The six-year veteran is a solid enough player and was very productive last season, most agree, but not a difference-maker.
And for a guy who will bank close to $17 million in the first two years of the extension, he's somewhat suspect physically, having suffered two pectoral injuries that limited him to just six appearances total in 2009-2010.
The contract spiral in general at the inside linebacker position has been justifiably puzzling to some people.
In general, inside linebackers, no matter the scheme, are two-down defenders. Sure, there are guys like Patrick Willis and Jerod Mayo who break the mold, but teams clearly are overspending on some guys who are merely run-stuffers.
Jackson had a nice season in 2011, with 3.5 sacks and four passes defensed to go along with 158 tackles, but he's still not regarded as special. The next couple middle linebackers to cash in probably will be Curtis Lofton of Atlanta and Detroit's Stephen Tulloch, whether they go elsewhere or re-sign with their incumbent clubs, but it's not that difficult, some personnel guys insist, to find two-down defenders.
The Falcons value Lofton because of his smarts and because he is a guy with good football instincts who gets everyone lined up in the right place. One has to wonder – and, trust us, some in the Atlanta organization agree – just how high the price tag should be for a player of Lofton's ilk.
Although he often played on third down last season, Lofton is deficient in coverage. Still, his numbers are pretty commensurate to those of Jackson, so someone may overpay for him.
When he is officially cut loose, Ward, who has said he wants to continue his career in 2012, may find it somewhat difficult to find a home.
One league personnel director whose franchise has been rumored to be interested in Ward pointed out to The Sports Xchange on Thursday evening that the Steelers star's 8.3-yard average per catch in 2011 was the lowest in the league for a wide receiver with at least 40 receptions.
The next lowest was Jacksonville's Mike Thomas, who with a 9.4-yard average (on 44 catches) was more than a full yard better. The official made an interesting point: Ward had five receptions in the season finale victory at Cleveland, a total that got him to 1,000 for his career.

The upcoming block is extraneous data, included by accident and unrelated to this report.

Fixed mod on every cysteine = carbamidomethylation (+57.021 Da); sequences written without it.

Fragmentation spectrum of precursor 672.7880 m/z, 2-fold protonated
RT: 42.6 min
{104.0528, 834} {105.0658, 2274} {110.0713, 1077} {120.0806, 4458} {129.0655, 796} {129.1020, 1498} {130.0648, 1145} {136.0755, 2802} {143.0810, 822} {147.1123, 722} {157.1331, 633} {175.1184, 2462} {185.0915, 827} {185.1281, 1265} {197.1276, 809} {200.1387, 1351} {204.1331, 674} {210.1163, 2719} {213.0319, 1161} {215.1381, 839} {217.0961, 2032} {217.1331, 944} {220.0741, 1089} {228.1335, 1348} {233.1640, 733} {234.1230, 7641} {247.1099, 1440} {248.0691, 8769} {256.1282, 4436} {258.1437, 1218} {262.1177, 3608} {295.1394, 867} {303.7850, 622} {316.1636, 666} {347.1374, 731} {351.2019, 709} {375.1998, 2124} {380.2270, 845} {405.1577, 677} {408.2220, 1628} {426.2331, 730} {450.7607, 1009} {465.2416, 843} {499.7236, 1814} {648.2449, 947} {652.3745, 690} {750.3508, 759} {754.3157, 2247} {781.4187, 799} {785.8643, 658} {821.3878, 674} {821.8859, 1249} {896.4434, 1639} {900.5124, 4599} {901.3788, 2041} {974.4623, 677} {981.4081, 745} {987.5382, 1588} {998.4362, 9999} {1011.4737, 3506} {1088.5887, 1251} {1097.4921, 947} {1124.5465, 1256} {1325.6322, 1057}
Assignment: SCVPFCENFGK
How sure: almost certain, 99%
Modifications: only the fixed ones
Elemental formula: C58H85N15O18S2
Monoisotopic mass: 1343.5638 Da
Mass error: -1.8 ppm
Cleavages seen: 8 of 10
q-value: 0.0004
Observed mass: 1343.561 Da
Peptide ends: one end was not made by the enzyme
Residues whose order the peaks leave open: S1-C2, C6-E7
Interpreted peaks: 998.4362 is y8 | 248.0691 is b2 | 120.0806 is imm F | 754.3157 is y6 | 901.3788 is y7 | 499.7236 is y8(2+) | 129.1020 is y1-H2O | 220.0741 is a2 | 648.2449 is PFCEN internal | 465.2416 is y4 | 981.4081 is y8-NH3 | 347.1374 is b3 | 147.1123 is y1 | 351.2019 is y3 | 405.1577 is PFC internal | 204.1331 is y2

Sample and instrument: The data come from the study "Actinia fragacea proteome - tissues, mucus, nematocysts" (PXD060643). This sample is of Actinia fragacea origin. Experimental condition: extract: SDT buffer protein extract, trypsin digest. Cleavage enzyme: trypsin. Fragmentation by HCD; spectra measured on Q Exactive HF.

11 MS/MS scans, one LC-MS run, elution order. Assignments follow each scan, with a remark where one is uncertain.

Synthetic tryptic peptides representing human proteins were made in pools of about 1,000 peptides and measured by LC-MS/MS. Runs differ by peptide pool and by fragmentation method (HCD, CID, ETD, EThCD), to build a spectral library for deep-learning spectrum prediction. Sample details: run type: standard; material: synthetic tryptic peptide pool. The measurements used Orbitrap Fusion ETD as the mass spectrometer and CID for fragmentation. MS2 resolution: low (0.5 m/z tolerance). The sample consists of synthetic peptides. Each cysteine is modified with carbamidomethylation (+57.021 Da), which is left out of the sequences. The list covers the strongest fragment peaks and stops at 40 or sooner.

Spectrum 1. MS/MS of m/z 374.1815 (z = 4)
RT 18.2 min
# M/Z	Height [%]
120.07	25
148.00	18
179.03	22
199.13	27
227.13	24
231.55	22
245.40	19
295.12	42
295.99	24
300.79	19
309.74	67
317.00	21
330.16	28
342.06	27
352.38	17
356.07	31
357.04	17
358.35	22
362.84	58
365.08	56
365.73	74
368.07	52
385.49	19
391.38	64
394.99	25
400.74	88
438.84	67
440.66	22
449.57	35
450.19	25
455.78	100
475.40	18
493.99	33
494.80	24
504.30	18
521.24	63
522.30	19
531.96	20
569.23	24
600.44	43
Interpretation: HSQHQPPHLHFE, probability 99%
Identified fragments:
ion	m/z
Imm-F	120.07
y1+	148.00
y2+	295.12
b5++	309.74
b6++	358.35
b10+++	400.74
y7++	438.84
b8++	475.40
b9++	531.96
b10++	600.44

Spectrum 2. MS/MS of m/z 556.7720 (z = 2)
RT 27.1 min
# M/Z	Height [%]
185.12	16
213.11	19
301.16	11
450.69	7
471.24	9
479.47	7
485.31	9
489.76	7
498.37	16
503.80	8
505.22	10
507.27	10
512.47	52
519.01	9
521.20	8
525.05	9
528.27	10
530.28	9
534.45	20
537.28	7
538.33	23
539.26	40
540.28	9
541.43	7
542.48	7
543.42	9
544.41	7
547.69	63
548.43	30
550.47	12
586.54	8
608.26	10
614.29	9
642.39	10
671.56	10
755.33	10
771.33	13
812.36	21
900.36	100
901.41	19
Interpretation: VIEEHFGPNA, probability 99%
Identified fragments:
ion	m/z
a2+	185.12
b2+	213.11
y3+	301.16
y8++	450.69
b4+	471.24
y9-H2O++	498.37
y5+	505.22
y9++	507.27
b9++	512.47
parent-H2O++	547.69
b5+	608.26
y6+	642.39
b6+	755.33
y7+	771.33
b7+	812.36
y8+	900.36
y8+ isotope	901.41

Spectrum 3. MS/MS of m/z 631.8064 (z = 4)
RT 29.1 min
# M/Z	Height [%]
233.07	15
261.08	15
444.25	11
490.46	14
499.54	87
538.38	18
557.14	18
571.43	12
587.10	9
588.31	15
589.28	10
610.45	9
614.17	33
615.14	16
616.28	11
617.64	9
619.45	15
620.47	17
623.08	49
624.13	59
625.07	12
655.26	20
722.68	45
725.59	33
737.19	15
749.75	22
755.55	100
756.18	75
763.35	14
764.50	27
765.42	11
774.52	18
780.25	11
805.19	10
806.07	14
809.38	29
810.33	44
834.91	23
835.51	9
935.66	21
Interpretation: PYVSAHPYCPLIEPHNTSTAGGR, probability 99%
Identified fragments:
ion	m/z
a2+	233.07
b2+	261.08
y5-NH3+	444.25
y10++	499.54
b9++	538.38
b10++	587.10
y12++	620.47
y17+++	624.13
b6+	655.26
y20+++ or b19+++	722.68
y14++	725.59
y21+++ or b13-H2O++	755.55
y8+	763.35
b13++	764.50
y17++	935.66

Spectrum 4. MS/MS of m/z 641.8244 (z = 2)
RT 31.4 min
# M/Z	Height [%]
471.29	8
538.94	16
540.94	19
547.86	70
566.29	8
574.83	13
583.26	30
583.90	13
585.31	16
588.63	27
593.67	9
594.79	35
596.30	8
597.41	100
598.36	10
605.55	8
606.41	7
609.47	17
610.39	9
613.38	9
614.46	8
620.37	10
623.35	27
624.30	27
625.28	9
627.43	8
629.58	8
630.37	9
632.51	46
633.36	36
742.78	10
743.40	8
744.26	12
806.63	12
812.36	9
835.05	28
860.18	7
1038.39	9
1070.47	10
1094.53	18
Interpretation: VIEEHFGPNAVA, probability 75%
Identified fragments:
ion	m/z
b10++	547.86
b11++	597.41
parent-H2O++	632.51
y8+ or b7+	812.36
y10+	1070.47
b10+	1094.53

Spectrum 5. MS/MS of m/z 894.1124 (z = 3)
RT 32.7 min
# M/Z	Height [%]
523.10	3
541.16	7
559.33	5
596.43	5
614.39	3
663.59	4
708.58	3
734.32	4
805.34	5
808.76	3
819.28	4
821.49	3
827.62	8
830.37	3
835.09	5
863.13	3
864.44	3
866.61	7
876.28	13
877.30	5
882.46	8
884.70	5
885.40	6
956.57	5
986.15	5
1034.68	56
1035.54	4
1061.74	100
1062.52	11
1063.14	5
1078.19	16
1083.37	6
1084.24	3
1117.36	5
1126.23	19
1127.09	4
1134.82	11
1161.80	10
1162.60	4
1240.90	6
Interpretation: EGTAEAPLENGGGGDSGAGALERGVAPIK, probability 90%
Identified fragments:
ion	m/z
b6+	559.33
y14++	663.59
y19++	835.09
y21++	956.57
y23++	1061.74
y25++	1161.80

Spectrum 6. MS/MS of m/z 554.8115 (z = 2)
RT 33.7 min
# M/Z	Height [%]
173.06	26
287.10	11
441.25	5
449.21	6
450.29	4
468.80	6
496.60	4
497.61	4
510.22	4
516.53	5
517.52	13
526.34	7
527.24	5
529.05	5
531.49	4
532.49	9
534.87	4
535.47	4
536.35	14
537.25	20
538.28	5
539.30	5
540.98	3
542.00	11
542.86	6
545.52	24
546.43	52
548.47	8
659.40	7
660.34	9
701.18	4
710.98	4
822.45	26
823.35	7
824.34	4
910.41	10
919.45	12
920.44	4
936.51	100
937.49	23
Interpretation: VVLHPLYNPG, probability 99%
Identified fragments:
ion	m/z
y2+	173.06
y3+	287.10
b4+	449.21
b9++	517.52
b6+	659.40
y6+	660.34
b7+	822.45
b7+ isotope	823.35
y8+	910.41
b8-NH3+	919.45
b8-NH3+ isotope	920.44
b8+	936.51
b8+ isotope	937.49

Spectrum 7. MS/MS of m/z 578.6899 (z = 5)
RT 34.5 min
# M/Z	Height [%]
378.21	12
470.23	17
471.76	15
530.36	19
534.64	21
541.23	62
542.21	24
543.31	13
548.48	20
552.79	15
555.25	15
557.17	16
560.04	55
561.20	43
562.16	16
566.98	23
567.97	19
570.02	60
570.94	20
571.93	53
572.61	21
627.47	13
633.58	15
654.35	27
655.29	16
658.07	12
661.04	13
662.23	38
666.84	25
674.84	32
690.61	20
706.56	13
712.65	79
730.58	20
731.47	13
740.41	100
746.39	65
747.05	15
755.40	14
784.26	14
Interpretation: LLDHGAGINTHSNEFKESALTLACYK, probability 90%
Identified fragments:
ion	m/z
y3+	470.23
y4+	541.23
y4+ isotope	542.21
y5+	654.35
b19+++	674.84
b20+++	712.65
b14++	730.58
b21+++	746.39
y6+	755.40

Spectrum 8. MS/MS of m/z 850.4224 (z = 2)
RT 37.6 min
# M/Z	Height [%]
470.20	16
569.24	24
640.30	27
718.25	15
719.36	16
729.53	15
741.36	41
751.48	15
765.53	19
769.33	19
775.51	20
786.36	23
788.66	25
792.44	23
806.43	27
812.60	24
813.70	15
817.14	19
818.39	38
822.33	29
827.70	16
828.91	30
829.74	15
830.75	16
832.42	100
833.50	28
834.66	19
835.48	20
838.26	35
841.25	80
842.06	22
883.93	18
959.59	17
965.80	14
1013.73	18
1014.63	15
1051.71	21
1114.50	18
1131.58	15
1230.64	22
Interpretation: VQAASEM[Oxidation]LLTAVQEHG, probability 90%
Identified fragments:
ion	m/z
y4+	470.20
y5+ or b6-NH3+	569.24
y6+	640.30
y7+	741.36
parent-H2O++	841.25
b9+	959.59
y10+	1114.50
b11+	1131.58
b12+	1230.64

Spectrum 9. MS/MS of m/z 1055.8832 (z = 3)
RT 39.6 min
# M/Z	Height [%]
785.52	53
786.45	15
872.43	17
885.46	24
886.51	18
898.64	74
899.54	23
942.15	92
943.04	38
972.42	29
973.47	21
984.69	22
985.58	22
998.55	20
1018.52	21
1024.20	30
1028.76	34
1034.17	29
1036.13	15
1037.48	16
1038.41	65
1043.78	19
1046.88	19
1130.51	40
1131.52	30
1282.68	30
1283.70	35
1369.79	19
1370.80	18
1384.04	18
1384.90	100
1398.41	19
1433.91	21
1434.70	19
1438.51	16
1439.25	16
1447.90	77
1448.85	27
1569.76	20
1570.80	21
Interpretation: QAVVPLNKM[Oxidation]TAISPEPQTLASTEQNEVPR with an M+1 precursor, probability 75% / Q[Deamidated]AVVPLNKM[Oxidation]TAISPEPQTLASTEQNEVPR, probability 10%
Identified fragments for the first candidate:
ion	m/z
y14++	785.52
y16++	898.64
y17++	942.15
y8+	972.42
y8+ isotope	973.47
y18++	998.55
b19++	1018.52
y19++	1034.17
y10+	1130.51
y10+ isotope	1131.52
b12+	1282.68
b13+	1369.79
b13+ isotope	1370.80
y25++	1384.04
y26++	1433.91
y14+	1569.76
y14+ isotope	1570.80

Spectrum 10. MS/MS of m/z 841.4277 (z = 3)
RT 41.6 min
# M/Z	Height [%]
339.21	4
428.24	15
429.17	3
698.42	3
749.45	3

But the official noted that the achievement might have cost him a roster spot. He suggested that, were Ward shy of the 1,000-reception mark, the Steelers might have been more inclined to bring him back for 2012.
We don't agree, and neither do the Pittsburgh officials to whom we spoke, but it's an interesting take on Ward's bittersweet milestone.
By the way, to the people who have opined that Ward is a lock for the Hall of Fame, a couple statistical factoids: Of the seven wide receivers who have 1,000 or more catches in their careers, Ward has the lowest yards per reception (12.1) of any of them. And his average is well below that of any of the seven Hall of Fame wide receivers whose careers began after 1970.
So what's the big deal, especially given that Hixon has suffered ACL injuries to his right knee each of the past two seasons, and has appeared in just 16 games (two starts) since the end of the 2009 campaign?
Just this: The Giants, who demonstrated this season that they can develop receivers – in the wake of the Super Bowl victory, does anyone remember the angst over the departures of Steve Smith and Kevin Boss last year now? – feel that Hixon can still be a productive No. 3 (No. 4 at worst) wide receiver for them.
Hixon is most noted in some circles as a return man, but despite the knee injuries he still retains some sneaky deep speed. And in 2009, starting in just seven of 16 appearances, he had 43 catches.
That's four more receptions than Super Bowl hero Mario Manningham, all but assured to depart in free agency, registered for the 2011 campaign.
Yeah, Hixon has some of the same inconsistencies of Manningham, but will cost a lot less and, if he can stay healthy, should provide a viable backup to Victor Cruz and Hakeem Nicks. And the Giants' staff still has hopes for second-year veteran Jerrel Jernigan, a third-rounder in 2011.